Even as a premier Worli school faces the ire of parents for allegedly hitting a 15-year-old, the question of whether city children are free from corporal punishment in classrooms is being raised by many.
On the other hand, a growing number of city schools have started exploring new ways to punish students, without having to use the rod and still disciplining the child in the process.
At RN Podar School, Santa Cruz, teachers have chosen to talk to the students when they misbehave instead in hitting them. “Corporal punishment is not just illegal but also ineffective, because it does not stop the child from repeating the crime. Instead, we have found that talking to the miscreants and appealing to their common sense works better,” says Avnita Bir, principal of the school.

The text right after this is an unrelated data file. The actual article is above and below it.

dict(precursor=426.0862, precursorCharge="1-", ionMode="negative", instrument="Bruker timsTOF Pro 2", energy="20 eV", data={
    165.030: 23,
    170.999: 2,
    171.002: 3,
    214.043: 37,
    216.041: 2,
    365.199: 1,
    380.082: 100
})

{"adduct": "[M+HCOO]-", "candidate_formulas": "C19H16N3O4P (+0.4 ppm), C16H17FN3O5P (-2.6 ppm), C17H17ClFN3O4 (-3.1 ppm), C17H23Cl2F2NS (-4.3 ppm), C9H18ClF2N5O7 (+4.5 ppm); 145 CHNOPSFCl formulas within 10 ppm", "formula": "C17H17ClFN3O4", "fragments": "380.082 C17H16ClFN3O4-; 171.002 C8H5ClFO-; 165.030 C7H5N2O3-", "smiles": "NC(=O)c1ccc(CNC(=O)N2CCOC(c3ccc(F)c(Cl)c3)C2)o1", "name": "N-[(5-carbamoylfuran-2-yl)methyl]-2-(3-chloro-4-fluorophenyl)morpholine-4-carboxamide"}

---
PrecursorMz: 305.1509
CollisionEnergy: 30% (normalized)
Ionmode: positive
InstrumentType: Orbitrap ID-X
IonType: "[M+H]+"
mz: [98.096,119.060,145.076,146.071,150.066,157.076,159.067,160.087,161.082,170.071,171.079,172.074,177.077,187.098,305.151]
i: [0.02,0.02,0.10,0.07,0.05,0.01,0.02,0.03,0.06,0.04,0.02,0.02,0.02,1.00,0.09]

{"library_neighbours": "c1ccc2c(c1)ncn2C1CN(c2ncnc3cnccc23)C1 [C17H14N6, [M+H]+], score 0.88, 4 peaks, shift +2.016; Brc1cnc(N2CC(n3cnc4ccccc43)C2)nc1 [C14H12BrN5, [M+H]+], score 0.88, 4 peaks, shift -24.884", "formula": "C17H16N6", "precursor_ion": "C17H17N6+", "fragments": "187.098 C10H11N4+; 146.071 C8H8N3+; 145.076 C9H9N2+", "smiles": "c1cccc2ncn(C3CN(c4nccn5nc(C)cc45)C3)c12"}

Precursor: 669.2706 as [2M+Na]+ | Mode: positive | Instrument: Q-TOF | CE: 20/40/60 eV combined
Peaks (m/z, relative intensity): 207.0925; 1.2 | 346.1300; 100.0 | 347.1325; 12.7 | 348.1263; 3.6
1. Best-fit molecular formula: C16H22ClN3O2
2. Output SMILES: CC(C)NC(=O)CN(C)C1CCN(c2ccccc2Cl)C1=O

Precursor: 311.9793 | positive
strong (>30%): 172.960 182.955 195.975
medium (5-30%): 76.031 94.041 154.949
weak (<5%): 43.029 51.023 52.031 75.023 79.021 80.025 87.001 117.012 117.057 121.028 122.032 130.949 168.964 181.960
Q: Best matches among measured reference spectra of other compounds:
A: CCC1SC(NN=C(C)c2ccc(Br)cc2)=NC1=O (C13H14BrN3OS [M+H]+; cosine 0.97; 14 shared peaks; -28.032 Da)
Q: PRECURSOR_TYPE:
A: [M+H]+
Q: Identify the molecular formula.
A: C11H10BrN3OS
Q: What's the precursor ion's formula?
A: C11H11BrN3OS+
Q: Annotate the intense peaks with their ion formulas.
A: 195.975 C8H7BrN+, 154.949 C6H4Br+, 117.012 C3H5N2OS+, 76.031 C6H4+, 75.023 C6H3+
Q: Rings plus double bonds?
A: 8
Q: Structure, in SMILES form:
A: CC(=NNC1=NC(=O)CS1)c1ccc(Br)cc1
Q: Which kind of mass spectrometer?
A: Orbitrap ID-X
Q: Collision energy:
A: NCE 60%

Gundecha Academy in Kandivli has a similar approach. If a student is caught using foul language, he or she is asked to find the meaning of the word in the dictionary. The student then has to read the meaning out loud before the principal or his or her parents.
“Children often do not know what such abusive words mean and even if they do, they face considerable embarrassment when they have to say it aloud in front of their parents. It is a lesson for them, so they do not repeat the offence,” says Seema Buch, principal of the Kandivli school.
Yogesh Patel, director of Swami Vivekananda International Group of Schools, says that their school has a strict policy against hiring teachers who believe in caning children. “While appointing teachers, we put them through a test where they are asked how they would deal with mischief-makers. If they say they will hit them, we immediately reject such teachers,” he says.